Utilitarianism Argumentative Essay Example
Utilitarianism Argumentative Essay Example

Utilitarianism Argumentative Essay Example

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  • Published: September 7, 2017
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Utilitarianism is a consequentialist theory of morality (contrasted with a deontological theory). This means that it bases the moral weight of actions on its consequences, not on the intention (as in deontology). For example, if I was to buy my friend some food I thought he didn't like to annoy him, but it then turned out that it was his favourite food, then that would be a moral act. I think that in many ways Utilitarianism is a good theory, but I disagree with many of the points, as I shall outline.

Utilitarianism was first thought of by Jeremy Bentham, and put to paper in his book, 'An Introduction To The Principles Of Morality' in 1780. He stated that "the sole principle that we ought to live and judge others by is utility." His theory was that humans are by nature hedonistic, i.e. we live to find pleasure and avoid pain. From this he drew "The Principle of Utility", which was the "Greatest Happiness" principle.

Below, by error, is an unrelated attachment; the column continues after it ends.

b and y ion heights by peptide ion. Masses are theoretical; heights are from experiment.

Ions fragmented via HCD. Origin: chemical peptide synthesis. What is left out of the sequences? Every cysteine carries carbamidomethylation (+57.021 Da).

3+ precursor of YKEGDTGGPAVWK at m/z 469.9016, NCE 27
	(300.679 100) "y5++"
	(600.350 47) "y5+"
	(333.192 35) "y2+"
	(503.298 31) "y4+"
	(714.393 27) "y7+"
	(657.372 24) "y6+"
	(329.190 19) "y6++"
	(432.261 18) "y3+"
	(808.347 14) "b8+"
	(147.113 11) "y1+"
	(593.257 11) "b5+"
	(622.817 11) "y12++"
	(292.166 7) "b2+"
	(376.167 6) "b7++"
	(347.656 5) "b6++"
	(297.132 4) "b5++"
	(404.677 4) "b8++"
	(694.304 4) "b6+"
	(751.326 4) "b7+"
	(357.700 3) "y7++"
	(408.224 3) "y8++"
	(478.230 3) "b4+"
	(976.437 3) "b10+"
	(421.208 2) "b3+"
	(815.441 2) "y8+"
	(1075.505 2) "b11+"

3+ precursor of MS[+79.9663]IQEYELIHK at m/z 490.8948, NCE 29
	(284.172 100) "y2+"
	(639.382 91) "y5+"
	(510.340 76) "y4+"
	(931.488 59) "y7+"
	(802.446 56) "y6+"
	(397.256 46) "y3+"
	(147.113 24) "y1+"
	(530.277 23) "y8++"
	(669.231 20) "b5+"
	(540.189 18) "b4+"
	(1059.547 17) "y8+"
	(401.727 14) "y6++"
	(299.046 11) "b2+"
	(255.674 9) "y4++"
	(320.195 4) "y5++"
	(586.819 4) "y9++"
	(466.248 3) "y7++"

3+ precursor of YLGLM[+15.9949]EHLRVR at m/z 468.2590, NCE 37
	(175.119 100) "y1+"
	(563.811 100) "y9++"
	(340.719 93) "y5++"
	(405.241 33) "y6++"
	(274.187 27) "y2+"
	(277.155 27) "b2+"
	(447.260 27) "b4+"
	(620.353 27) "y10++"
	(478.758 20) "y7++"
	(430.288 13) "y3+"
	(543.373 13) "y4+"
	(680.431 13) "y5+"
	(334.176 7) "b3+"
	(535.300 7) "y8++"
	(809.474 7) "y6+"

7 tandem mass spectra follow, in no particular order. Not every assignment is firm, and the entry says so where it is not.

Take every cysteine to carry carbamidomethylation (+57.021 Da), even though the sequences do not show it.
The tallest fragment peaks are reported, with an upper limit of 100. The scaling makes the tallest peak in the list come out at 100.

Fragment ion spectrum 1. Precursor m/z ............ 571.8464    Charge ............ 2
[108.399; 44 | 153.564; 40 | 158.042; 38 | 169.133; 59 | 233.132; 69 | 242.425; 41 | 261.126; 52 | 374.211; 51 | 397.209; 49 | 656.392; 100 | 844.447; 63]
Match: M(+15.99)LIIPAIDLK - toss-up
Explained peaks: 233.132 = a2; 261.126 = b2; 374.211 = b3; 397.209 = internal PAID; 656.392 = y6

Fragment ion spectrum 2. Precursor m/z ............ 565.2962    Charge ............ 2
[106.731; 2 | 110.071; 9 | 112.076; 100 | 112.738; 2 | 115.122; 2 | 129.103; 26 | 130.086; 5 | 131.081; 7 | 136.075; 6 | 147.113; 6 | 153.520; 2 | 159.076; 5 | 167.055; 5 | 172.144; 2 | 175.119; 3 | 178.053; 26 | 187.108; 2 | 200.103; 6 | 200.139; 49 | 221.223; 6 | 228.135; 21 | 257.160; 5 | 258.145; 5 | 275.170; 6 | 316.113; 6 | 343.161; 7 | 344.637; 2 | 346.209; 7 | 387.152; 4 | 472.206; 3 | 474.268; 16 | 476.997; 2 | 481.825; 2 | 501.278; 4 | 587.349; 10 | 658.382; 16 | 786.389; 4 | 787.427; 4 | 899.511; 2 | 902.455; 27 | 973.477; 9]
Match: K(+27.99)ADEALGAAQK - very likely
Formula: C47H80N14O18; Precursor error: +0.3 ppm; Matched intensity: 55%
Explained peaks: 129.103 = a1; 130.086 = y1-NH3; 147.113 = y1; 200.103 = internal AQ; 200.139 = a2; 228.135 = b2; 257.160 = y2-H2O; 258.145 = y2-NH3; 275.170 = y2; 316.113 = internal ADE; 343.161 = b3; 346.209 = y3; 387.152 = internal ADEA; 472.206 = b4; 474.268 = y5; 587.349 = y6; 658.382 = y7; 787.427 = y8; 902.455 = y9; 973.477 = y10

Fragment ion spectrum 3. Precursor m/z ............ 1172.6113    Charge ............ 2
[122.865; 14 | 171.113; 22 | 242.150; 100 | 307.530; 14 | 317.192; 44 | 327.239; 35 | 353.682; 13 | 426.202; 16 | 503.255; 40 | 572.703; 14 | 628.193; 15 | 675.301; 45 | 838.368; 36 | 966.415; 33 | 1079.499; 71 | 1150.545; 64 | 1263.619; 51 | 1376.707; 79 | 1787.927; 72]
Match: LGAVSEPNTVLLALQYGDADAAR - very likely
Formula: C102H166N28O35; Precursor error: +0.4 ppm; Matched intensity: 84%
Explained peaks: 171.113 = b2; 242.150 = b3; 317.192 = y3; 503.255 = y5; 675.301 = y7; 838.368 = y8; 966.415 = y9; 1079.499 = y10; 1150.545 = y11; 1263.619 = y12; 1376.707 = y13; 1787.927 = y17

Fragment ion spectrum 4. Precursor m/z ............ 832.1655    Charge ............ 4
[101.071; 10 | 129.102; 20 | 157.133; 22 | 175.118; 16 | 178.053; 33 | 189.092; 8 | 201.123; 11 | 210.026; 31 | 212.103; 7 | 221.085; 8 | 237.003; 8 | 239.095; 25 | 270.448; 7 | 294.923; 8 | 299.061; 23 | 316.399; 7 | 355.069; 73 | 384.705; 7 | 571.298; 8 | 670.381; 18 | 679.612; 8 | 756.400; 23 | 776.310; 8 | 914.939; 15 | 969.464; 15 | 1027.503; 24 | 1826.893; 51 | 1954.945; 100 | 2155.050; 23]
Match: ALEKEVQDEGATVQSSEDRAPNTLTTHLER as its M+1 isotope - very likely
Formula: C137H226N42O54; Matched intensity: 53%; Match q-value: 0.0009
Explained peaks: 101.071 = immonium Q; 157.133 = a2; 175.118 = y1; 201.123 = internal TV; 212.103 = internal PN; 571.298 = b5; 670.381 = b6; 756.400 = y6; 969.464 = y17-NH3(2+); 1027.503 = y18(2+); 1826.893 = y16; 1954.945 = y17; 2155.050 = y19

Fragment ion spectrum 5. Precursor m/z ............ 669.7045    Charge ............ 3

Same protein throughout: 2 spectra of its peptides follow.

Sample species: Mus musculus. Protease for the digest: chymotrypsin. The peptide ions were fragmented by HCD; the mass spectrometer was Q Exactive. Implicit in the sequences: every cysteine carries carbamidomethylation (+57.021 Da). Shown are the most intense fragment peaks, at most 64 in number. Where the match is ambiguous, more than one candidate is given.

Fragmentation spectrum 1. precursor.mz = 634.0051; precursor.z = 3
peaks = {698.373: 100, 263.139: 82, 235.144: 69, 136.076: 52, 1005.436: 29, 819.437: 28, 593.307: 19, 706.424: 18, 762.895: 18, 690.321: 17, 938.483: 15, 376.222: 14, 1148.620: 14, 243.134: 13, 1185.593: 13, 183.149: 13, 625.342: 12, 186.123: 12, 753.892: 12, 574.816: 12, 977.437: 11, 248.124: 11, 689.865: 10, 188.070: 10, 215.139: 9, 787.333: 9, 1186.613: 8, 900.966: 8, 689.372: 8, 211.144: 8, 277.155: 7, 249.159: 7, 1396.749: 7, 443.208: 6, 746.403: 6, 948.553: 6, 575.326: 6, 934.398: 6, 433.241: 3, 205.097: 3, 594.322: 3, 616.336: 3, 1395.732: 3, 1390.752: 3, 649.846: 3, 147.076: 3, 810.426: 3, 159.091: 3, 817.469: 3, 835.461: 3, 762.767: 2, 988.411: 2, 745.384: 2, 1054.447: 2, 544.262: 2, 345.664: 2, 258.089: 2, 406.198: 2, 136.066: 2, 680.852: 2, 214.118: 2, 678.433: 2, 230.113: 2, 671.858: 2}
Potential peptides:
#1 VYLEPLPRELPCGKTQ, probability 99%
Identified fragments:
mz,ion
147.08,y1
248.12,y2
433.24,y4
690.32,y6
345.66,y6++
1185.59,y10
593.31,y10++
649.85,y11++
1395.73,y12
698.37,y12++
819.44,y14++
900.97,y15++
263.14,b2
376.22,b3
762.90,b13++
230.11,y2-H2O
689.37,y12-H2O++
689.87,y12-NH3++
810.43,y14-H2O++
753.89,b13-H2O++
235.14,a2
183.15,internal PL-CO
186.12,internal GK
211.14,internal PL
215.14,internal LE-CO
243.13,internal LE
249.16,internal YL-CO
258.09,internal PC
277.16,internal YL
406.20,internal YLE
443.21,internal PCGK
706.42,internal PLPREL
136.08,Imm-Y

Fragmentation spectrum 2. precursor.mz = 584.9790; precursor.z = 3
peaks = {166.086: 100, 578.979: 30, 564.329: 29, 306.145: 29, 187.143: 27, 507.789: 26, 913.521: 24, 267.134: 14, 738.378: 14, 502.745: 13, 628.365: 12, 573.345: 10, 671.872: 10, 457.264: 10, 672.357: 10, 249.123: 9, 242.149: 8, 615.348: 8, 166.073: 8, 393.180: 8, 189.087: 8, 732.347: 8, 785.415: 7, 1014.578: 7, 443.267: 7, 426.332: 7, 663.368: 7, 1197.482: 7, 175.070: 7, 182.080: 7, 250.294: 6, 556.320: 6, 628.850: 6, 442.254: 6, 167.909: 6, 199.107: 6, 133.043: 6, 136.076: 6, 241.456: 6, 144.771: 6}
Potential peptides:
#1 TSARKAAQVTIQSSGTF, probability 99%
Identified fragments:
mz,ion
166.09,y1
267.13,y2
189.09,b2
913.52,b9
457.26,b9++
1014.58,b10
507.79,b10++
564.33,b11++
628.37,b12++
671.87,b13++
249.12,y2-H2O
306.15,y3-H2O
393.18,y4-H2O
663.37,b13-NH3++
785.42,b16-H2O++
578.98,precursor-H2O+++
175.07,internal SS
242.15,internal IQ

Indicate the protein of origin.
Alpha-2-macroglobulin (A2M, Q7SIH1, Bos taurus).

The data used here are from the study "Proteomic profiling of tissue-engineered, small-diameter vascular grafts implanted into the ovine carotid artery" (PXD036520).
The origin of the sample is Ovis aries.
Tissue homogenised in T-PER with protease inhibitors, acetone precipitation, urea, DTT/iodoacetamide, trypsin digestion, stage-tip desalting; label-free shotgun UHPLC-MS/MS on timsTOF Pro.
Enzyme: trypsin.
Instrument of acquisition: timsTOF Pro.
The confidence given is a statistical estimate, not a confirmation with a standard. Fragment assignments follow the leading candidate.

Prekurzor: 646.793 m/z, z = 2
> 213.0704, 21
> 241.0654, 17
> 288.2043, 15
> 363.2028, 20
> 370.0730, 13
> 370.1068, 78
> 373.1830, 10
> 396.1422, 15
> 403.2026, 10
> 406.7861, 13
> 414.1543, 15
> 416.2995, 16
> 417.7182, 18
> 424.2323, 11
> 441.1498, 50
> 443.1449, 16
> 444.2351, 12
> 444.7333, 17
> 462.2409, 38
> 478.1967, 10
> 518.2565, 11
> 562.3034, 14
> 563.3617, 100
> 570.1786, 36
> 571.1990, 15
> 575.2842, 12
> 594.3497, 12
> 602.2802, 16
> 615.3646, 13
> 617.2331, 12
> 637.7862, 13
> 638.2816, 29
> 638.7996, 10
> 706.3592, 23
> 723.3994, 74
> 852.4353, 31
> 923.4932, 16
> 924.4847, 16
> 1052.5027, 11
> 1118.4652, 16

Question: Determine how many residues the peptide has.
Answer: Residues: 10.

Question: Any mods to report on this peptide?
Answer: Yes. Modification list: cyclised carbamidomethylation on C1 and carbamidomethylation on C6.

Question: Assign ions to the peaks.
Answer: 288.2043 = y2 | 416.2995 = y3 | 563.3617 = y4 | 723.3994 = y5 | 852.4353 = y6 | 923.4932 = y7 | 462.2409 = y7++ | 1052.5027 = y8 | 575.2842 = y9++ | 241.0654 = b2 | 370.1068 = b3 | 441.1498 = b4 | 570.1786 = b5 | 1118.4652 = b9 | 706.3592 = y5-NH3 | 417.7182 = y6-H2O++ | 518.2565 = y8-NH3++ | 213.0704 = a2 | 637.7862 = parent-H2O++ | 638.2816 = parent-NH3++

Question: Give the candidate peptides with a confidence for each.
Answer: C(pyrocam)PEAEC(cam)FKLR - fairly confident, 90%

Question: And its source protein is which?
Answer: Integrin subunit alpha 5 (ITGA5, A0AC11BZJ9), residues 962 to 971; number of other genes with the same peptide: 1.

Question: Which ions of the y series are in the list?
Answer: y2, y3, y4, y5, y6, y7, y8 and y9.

This meant that we must follow a moral system that maximises pleasure and minimises pain for ourselves and our community, because psychological hedonism would imply ethical hedonism.In order to work out the morality of an act, Bentham devised a "Utility Calculus", which was meant to be an easy way to make a moral decision. The problem was that it was anything but simple.The calculus was composed of five steps:1.

Determine the amount of pleasure and pain brought to the person most directly affected by your action, by measuring the intensity, duration, certainty and remoteness of the pleasure/pain.2. Examine the effects of this pleasu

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re/pain, including its fecundity (tendency to produce other pleasures/pain), and it's purity (its tendency to produce only pleasure or only pain).3. Consider the extent of the pleasure/pain onto other people.4.

Calculate the total pleasure/pain units.5. Repeat steps 1-4 for every action, and choose the ones which produce the most pleasure and the least pain.There are several obvious flaws with this calculus. First of all, it's all extremely vague. Most of these variables, such as intensity, are relative.